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Tufted Carpet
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Tufted carpets are made on a large sowing machine apparatus with many needles. Yarns are sown into a woven backing and if it is not dyed, that piece is called ‘Greige Goods".

Bonding adhesive is then applied to the backside of the Greige Goods to hold yarns in place. The bonding adhesive is made of latex, clay, filler, oil, and water. Afterwards, a second woven backing is placed on the underside to add dimensional stability. Dimensional Stability is what helps the carpet maintain its size and shape.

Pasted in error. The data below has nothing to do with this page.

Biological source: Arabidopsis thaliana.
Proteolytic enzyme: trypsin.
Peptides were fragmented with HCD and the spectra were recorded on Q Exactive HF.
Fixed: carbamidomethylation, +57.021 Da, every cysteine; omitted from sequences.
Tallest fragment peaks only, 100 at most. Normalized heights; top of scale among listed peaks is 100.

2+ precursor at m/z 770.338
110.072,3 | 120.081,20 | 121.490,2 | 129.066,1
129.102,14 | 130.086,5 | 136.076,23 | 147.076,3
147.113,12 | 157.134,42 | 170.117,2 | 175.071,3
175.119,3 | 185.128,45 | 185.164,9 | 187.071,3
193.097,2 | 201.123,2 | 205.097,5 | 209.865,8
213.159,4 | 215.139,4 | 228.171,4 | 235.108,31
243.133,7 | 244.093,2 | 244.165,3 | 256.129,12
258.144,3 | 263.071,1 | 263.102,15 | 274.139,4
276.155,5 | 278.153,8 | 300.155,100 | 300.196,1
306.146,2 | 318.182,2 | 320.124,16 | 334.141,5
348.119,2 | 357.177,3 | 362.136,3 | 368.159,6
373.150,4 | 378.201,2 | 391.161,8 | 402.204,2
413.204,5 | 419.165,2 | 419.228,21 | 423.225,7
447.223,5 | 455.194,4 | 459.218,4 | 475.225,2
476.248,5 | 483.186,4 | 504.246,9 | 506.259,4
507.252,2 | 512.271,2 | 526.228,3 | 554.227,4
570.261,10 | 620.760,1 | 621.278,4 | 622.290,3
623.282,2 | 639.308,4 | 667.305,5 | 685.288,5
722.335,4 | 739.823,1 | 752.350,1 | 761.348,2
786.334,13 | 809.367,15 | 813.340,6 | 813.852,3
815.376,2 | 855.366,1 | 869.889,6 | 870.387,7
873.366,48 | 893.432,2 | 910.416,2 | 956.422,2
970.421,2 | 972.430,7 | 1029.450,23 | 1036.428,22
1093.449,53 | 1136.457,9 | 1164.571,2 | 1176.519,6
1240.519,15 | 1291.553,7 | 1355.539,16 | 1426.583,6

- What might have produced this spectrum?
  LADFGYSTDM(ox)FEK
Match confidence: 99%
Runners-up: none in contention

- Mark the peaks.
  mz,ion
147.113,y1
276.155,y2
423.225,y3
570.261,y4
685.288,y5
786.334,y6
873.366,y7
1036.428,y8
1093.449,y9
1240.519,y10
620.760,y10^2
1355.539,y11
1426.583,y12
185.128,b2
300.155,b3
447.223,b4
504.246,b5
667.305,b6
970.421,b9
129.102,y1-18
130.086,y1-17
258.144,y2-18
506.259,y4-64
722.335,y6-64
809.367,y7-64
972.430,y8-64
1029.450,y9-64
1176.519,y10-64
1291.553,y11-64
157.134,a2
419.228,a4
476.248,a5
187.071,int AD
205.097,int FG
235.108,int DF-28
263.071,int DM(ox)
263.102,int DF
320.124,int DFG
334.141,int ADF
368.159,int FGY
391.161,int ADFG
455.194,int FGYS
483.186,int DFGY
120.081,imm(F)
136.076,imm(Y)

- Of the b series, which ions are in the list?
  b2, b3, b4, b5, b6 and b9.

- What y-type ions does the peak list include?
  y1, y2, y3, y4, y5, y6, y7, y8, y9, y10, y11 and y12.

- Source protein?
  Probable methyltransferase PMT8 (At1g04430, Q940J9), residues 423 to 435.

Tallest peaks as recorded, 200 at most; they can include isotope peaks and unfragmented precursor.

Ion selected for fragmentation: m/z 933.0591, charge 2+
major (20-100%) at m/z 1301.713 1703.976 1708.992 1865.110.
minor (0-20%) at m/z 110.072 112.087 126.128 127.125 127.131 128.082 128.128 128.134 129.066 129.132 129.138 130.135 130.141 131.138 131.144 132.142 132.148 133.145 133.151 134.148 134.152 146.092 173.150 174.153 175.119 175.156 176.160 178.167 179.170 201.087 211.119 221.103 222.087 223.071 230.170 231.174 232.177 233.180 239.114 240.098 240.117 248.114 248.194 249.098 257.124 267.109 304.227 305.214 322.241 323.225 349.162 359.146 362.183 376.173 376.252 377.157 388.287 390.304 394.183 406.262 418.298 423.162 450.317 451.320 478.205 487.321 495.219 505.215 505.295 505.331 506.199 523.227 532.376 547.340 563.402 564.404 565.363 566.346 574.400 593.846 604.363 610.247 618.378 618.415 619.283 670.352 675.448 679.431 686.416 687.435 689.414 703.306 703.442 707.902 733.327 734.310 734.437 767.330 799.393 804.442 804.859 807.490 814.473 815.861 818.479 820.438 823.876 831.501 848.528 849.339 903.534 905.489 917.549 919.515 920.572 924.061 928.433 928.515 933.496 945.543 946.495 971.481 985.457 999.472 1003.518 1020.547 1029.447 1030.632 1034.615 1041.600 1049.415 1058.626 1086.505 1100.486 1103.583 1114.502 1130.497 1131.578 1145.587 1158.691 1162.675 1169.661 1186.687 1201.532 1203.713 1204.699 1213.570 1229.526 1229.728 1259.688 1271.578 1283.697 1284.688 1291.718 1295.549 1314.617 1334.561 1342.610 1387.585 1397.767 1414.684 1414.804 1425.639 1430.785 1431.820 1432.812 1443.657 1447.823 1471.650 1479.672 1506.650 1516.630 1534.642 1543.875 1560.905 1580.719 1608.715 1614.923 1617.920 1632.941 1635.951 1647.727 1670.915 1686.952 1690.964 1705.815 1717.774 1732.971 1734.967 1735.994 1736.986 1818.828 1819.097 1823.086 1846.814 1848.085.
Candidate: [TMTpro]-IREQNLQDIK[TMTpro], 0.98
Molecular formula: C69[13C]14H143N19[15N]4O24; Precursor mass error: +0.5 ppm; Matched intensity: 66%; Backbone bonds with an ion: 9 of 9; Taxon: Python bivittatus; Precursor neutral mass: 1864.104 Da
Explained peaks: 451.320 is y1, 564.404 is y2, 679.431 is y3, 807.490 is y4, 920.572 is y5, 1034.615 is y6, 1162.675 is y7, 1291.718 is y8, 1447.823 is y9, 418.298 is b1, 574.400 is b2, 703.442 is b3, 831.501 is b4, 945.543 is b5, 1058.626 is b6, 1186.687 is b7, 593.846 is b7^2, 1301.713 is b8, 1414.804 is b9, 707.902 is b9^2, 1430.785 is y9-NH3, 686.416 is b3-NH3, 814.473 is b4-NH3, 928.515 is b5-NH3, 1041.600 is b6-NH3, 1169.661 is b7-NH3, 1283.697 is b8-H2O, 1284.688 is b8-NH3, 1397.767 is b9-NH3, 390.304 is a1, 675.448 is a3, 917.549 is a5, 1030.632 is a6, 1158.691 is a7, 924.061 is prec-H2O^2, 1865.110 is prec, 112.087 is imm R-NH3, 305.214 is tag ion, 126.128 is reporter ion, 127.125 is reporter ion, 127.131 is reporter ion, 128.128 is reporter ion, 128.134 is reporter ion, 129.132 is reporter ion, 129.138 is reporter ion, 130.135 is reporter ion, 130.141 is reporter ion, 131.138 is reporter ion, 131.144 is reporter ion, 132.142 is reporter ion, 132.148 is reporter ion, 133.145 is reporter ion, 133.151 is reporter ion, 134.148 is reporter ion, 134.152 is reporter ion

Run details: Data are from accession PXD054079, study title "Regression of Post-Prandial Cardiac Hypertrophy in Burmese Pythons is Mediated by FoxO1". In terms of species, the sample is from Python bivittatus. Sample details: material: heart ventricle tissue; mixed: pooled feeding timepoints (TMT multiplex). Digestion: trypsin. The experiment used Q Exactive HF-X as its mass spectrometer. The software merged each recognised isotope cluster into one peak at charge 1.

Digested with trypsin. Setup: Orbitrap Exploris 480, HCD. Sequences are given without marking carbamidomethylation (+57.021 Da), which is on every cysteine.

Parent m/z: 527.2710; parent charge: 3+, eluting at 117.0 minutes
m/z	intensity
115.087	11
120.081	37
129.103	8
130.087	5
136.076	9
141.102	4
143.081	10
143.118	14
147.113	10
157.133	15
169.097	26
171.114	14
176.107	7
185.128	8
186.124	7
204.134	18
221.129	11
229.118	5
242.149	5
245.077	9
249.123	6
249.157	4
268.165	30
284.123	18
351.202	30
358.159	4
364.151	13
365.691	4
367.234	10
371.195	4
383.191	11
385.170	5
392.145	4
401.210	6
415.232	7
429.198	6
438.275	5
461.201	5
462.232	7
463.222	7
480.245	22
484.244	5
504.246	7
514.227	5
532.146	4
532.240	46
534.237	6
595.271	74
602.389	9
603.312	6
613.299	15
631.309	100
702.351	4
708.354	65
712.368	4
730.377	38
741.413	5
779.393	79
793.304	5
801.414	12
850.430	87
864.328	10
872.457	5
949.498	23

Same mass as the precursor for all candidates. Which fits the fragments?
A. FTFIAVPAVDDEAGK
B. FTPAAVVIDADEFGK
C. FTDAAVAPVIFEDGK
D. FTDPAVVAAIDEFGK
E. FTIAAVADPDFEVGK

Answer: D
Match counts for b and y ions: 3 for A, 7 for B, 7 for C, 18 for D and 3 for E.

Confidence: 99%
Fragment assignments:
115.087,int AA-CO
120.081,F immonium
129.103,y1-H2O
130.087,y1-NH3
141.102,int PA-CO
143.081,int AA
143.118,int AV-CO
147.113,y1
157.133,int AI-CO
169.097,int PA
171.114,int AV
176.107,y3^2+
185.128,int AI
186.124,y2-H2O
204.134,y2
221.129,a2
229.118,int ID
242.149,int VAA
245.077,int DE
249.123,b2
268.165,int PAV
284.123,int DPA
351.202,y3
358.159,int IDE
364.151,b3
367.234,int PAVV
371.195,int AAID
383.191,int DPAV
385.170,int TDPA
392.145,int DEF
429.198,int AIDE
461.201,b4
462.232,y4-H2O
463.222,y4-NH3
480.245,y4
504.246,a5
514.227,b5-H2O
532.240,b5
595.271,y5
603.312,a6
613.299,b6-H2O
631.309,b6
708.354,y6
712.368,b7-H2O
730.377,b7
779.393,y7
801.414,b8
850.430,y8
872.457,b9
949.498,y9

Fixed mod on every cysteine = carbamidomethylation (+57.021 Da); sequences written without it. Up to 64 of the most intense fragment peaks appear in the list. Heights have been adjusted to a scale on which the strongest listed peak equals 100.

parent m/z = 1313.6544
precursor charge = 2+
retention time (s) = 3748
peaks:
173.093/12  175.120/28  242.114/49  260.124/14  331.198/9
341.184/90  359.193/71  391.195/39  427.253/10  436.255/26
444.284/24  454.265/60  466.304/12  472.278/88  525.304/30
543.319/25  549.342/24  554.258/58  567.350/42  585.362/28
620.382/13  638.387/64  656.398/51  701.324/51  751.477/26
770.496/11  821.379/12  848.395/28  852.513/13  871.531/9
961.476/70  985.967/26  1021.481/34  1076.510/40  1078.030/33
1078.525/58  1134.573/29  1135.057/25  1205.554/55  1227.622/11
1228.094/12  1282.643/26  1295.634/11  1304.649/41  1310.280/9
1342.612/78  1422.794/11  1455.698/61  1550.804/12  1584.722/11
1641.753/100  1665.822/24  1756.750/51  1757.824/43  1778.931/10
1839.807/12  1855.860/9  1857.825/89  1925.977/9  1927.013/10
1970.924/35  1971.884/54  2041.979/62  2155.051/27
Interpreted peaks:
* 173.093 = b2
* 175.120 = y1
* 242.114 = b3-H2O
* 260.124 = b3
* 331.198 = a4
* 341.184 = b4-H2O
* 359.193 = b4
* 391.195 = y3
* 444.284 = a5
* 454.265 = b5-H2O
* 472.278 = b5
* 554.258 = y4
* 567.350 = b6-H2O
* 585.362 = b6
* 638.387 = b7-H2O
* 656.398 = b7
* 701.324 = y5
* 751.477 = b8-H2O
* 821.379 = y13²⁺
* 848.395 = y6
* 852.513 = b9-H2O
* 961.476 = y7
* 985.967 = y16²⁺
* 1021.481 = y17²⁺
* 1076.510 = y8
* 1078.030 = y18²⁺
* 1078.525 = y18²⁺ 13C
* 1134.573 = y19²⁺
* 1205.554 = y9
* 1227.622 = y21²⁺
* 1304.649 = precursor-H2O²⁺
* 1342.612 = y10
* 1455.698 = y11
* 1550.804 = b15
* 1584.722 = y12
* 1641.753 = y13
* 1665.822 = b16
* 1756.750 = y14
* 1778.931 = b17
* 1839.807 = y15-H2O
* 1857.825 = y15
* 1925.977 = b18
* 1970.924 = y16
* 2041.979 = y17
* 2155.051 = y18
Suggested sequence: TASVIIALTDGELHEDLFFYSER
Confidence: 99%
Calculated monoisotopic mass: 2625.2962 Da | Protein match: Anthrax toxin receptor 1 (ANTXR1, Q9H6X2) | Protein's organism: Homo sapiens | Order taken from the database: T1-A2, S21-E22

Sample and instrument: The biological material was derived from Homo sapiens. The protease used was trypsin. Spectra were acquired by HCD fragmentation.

If the secondary backing falls off, then the problem is called ‘Delamination’.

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While over application of solvents or prolong wetness can cause delamination, the most common cause on newer carpets is manufacturing. Sometimes there is not enough bonding adhesive or there is too much clay and/or filler in the mix. An indication that there is to much filler and/or clay is that the backing is stiff and backing adhesive is brittle. Other problems associated with bad latex are buckling and excessive fuzzing.

Another resource for seeing how tufted carpet is made can be found at http://www.royaltycarpetmills.com/slides1.html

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Revised: 05/14/06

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